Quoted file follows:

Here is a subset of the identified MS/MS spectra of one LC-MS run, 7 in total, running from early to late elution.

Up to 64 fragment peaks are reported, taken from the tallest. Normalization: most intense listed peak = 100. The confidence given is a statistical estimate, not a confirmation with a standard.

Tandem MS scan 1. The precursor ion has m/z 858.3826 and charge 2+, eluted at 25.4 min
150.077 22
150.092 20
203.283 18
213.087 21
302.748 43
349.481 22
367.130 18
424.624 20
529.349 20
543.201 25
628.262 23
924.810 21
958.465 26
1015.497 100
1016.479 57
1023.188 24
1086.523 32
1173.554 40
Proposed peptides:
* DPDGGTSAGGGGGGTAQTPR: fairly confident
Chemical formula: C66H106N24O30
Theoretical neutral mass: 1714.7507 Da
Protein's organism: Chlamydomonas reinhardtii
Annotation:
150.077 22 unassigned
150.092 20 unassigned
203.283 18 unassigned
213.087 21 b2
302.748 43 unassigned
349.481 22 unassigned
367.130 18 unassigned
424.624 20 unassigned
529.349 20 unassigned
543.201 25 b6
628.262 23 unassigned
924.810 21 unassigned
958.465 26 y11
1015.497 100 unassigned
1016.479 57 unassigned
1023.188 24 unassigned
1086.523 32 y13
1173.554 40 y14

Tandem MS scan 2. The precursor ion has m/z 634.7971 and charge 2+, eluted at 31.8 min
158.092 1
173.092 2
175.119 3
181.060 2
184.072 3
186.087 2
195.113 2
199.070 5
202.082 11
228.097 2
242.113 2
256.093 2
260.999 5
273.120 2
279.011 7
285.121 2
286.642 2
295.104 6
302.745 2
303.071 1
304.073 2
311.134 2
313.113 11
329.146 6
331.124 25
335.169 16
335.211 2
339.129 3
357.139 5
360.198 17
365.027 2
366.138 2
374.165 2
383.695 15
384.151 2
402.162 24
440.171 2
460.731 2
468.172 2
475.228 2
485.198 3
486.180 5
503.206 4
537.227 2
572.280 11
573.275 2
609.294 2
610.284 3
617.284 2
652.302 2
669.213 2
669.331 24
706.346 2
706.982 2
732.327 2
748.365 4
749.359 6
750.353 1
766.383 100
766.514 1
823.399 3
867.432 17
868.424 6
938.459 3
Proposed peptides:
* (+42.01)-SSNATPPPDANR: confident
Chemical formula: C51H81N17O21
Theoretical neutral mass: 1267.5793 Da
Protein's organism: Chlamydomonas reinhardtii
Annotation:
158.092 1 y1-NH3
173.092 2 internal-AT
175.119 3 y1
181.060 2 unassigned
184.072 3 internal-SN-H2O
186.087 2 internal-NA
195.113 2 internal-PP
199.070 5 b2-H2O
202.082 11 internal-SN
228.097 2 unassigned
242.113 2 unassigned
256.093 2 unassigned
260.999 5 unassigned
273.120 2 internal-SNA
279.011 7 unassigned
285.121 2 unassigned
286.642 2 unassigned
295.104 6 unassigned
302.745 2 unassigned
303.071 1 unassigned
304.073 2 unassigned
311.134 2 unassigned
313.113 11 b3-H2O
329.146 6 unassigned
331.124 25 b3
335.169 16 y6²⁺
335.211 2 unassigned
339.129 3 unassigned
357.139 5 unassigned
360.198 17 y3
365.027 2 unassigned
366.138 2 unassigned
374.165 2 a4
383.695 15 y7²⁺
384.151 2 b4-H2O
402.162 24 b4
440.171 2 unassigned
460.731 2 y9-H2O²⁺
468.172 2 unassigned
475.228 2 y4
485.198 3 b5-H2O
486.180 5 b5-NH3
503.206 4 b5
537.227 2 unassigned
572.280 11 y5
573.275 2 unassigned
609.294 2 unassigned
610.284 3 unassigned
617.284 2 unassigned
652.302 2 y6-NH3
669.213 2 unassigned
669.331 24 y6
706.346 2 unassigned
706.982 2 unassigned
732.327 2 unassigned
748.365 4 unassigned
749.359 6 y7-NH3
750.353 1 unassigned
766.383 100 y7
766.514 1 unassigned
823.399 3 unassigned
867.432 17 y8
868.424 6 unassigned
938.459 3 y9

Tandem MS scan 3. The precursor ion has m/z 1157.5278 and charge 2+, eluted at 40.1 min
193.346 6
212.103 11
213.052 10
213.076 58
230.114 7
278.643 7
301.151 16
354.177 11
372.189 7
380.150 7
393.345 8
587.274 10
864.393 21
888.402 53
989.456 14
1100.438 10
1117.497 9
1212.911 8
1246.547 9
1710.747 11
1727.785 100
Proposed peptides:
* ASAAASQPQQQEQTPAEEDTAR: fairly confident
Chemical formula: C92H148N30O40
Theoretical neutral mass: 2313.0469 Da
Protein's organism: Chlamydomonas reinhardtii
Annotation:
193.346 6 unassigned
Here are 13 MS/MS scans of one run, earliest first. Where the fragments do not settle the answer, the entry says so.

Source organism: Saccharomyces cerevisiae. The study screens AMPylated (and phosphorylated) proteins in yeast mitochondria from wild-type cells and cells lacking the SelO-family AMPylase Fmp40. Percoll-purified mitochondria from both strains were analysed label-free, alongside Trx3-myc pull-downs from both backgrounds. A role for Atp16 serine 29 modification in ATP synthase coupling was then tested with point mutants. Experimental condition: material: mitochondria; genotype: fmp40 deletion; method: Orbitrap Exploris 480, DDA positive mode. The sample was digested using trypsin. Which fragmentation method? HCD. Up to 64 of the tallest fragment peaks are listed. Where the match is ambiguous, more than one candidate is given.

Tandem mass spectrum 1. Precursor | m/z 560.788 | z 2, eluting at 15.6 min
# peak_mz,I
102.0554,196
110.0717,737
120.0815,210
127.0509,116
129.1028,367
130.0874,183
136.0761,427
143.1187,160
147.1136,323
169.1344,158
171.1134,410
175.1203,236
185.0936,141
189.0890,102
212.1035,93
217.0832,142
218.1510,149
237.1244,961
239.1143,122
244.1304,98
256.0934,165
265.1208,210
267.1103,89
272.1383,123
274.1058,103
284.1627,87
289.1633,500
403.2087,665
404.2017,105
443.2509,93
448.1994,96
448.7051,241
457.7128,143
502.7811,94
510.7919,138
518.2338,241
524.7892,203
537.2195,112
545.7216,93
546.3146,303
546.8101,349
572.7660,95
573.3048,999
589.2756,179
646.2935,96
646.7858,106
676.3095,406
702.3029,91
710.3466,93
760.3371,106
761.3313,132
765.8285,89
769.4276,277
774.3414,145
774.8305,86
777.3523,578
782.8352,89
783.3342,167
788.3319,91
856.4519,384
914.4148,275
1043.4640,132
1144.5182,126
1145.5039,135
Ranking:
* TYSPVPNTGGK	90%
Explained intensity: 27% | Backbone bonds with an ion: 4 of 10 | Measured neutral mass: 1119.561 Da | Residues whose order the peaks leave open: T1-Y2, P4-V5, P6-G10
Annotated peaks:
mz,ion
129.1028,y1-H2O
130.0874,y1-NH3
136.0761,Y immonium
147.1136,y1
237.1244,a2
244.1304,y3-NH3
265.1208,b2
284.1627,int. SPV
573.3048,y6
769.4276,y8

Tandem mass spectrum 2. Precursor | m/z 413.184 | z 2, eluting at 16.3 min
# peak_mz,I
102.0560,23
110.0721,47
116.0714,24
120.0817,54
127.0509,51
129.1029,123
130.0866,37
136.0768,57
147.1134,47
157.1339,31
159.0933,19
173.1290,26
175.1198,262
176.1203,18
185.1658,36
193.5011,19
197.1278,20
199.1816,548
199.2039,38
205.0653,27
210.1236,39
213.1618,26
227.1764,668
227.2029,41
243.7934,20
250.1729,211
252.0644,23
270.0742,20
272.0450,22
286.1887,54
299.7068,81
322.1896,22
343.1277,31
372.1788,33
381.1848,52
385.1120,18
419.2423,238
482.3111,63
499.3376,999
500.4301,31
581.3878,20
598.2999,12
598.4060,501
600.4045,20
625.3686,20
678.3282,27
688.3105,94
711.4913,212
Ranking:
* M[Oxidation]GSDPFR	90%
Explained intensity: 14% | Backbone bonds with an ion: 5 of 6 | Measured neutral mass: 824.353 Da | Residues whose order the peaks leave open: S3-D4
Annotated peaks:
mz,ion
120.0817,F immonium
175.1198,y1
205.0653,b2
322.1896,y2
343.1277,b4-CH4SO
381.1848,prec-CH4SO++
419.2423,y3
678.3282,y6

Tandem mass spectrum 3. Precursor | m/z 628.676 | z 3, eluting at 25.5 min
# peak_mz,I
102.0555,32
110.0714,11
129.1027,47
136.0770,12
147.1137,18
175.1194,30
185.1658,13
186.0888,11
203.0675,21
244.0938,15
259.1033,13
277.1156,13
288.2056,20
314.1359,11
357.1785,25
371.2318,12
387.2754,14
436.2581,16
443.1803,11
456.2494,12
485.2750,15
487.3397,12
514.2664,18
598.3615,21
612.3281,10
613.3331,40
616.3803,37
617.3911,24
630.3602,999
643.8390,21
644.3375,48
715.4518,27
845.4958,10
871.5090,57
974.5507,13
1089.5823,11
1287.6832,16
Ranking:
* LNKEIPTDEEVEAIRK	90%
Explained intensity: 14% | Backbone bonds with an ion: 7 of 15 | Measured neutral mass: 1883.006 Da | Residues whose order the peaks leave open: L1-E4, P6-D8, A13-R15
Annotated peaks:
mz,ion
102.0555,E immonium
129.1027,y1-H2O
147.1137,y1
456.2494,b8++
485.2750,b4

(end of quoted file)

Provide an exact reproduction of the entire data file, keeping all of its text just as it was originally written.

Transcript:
Here is a subset of the identified MS/MS spectra of one LC-MS run, 7 in total, running from early to late elution.

Up to 64 fragment peaks are reported, taken from the tallest. Normalization: most intense listed peak = 100. The confidence given is a statistical estimate, not a confirmation with a standard.

Tandem MS scan 1. The precursor ion has m/z 858.3826 and charge 2+, eluted at 25.4 min
150.077 22
150.092 20
203.283 18
213.087 21
302.748 43
349.481 22
367.130 18
424.624 20
529.349 20
543.201 25
628.262 23
924.810 21
958.465 26
1015.497 100
1016.479 57
1023.188 24
1086.523 32
1173.554 40
Proposed peptides:
* DPDGGTSAGGGGGGTAQTPR: fairly confident
Chemical formula: C66H106N24O30
Theoretical neutral mass: 1714.7507 Da
Protein's organism: Chlamydomonas reinhardtii
Annotation:
150.077 22 unassigned
150.092 20 unassigned
203.283 18 unassigned
213.087 21 b2
302.748 43 unassigned
349.481 22 unassigned
367.130 18 unassigned
424.624 20 unassigned
529.349 20 unassigned
543.201 25 b6
628.262 23 unassigned
924.810 21 unassigned
958.465 26 y11
1015.497 100 unassigned
1016.479 57 unassigned
1023.188 24 unassigned
1086.523 32 y13
1173.554 40 y14

Tandem MS scan 2. The precursor ion has m/z 634.7971 and charge 2+, eluted at 31.8 min
158.092 1
173.092 2
175.119 3
181.060 2
184.072 3
186.087 2
195.113 2
199.070 5
202.082 11
228.097 2
242.113 2
256.093 2
260.999 5
273.120 2
279.011 7
285.121 2
286.642 2
295.104 6
302.745 2
303.071 1
304.073 2
311.134 2
313.113 11
329.146 6
331.124 25
335.169 16
335.211 2
339.129 3
357.139 5
360.198 17
365.027 2
366.138 2
374.165 2
383.695 15
384.151 2
402.162 24
440.171 2
460.731 2
468.172 2
475.228 2
485.198 3
486.180 5
503.206 4
537.227 2
572.280 11
573.275 2
609.294 2
610.284 3
617.284 2
652.302 2
669.213 2
669.331 24
706.346 2
706.982 2
732.327 2
748.365 4
749.359 6
750.353 1
766.383 100
766.514 1
823.399 3
867.432 17
868.424 6
938.459 3
Proposed peptides:
* (+42.01)-SSNATPPPDANR: confident
Chemical formula: C51H81N17O21
Theoretical neutral mass: 1267.5793 Da
Protein's organism: Chlamydomonas reinhardtii
Annotation:
158.092 1 y1-NH3
173.092 2 internal-AT
175.119 3 y1
181.060 2 unassigned
184.072 3 internal-SN-H2O
186.087 2 internal-NA
195.113 2 internal-PP
199.070 5 b2-H2O
202.082 11 internal-SN
228.097 2 unassigned
242.113 2 unassigned
256.093 2 unassigned
260.999 5 unassigned
273.120 2 internal-SNA
279.011 7 unassigned
285.121 2 unassigned
286.642 2 unassigned
295.104 6 unassigned
302.745 2 unassigned
303.071 1 unassigned
304.073 2 unassigned
311.134 2 unassigned
313.113 11 b3-H2O
329.146 6 unassigned
331.124 25 b3
335.169 16 y6²⁺
335.211 2 unassigned
339.129 3 unassigned
357.139 5 unassigned
360.198 17 y3
365.027 2 unassigned
366.138 2 unassigned
374.165 2 a4
383.695 15 y7²⁺
384.151 2 b4-H2O
402.162 24 b4
440.171 2 unassigned
460.731 2 y9-H2O²⁺
468.172 2 unassigned
475.228 2 y4
485.198 3 b5-H2O
486.180 5 b5-NH3
503.206 4 b5
537.227 2 unassigned
572.280 11 y5
573.275 2 unassigned
609.294 2 unassigned
610.284 3 unassigned
617.284 2 unassigned
652.302 2 y6-NH3
669.213 2 unassigned
669.331 24 y6
706.346 2 unassigned
706.982 2 unassigned
732.327 2 unassigned
748.365 4 unassigned
749.359 6 y7-NH3
750.353 1 unassigned
766.383 100 y7
766.514 1 unassigned
823.399 3 unassigned
867.432 17 y8
868.424 6 unassigned
938.459 3 y9

Tandem MS scan 3. The precursor ion has m/z 1157.5278 and charge 2+, eluted at 40.1 min
193.346 6
212.103 11
213.052 10
213.076 58
230.114 7
278.643 7
301.151 16
354.177 11
372.189 7
380.150 7
393.345 8
587.274 10
864.393 21
888.402 53
989.456 14
1100.438 10
1117.497 9
1212.911 8
1246.547 9
1710.747 11
1727.785 100
Proposed peptides:
* ASAAASQPQQQEQTPAEEDTAR: fairly confident
Chemical formula: C92H148N30O40
Theoretical neutral mass: 2313.0469 Da
Protein's organism: Chlamydomonas reinhardtii
Annotation:
193.346 6 unassigned
Here are 13 MS/MS scans of one run, earliest first. Where the fragments do not settle the answer, the entry says so.

Source organism: Saccharomyces cerevisiae. The study screens AMPylated (and phosphorylated) proteins in yeast mitochondria from wild-type cells and cells lacking the SelO-family AMPylase Fmp40. Percoll-purified mitochondria from both strains were analysed label-free, alongside Trx3-myc pull-downs from both backgrounds. A role for Atp16 serine 29 modification in ATP synthase coupling was then tested with point mutants. Experimental condition: material: mitochondria; genotype: fmp40 deletion; method: Orbitrap Exploris 480, DDA positive mode. The sample was digested using trypsin. Which fragmentation method? HCD. Up to 64 of the tallest fragment peaks are listed. Where the match is ambiguous, more than one candidate is given.

Tandem mass spectrum 1. Precursor | m/z 560.788 | z 2, eluting at 15.6 min
# peak_mz,I
102.0554,196
110.0717,737
120.0815,210
127.0509,116
129.1028,367
130.0874,183
136.0761,427
143.1187,160
147.1136,323
169.1344,158
171.1134,410
175.1203,236
185.0936,141
189.0890,102
212.1035,93
217.0832,142
218.1510,149
237.1244,961
239.1143,122
244.1304,98
256.0934,165
265.1208,210
267.1103,89
272.1383,123
274.1058,103
284.1627,87
289.1633,500
403.2087,665
404.2017,105
443.2509,93
448.1994,96
448.7051,241
457.7128,143
502.7811,94
510.7919,138
518.2338,241
524.7892,203
537.2195,112
545.7216,93
546.3146,303
546.8101,349
572.7660,95
573.3048,999
589.2756,179
646.2935,96
646.7858,106
676.3095,406
702.3029,91
710.3466,93
760.3371,106
761.3313,132
765.8285,89
769.4276,277
774.3414,145
774.8305,86
777.3523,578
782.8352,89
783.3342,167
788.3319,91
856.4519,384
914.4148,275
1043.4640,132
1144.5182,126
1145.5039,135
Ranking:
* TYSPVPNTGGK	90%
Explained intensity: 27% | Backbone bonds with an ion: 4 of 10 | Measured neutral mass: 1119.561 Da | Residues whose order the peaks leave open: T1-Y2, P4-V5, P6-G10
Annotated peaks:
mz,ion
129.1028,y1-H2O
130.0874,y1-NH3
136.0761,Y immonium
147.1136,y1
237.1244,a2
244.1304,y3-NH3
265.1208,b2
284.1627,int. SPV
573.3048,y6
769.4276,y8

Tandem mass spectrum 2. Precursor | m/z 413.184 | z 2, eluting at 16.3 min
# peak_mz,I
102.0560,23
110.0721,47
116.0714,24
120.0817,54
127.0509,51
129.1029,123
130.0866,37
136.0768,57
147.1134,47
157.1339,31
159.0933,19
173.1290,26
175.1198,262
176.1203,18
185.1658,36
193.5011,19
197.1278,20
199.1816,548
199.2039,38
205.0653,27
210.1236,39
213.1618,26
227.1764,668
227.2029,41
243.7934,20
250.1729,211
252.0644,23
270.0742,20
272.0450,22
286.1887,54
299.7068,81
322.1896,22
343.1277,31
372.1788,33
381.1848,52
385.1120,18
419.2423,238
482.3111,63
499.3376,999
500.4301,31
581.3878,20
598.2999,12
598.4060,501
600.4045,20
625.3686,20
678.3282,27
688.3105,94
711.4913,212
Ranking:
* M[Oxidation]GSDPFR	90%
Explained intensity: 14% | Backbone bonds with an ion: 5 of 6 | Measured neutral mass: 824.353 Da | Residues whose order the peaks leave open: S3-D4
Annotated peaks:
mz,ion
120.0817,F immonium
175.1198,y1
205.0653,b2
322.1896,y2
343.1277,b4-CH4SO
381.1848,prec-CH4SO++
419.2423,y3
678.3282,y6

Tandem mass spectrum 3. Precursor | m/z 628.676 | z 3, eluting at 25.5 min
# peak_mz,I
102.0555,32
110.0714,11
129.1027,47
136.0770,12
147.1137,18
175.1194,30
185.1658,13
186.0888,11
203.0675,21
244.0938,15
259.1033,13
277.1156,13
288.2056,20
314.1359,11
357.1785,25
371.2318,12
387.2754,14
436.2581,16
443.1803,11
456.2494,12
485.2750,15
487.3397,12
514.2664,18
598.3615,21
612.3281,10
613.3331,40
616.3803,37
617.3911,24
630.3602,999
643.8390,21
644.3375,48
715.4518,27
845.4958,10
871.5090,57
974.5507,13
1089.5823,11
1287.6832,16
Ranking:
* LNKEIPTDEEVEAIRK	90%
Explained intensity: 14% | Backbone bonds with an ion: 7 of 15 | Measured neutral mass: 1883.006 Da | Residues whose order the peaks leave open: L1-E4, P6-D8, A13-R15
Annotated peaks:
mz,ion
102.0555,E immonium
129.1027,y1-H2O
147.1137,y1
456.2494,b8++
485.2750,b4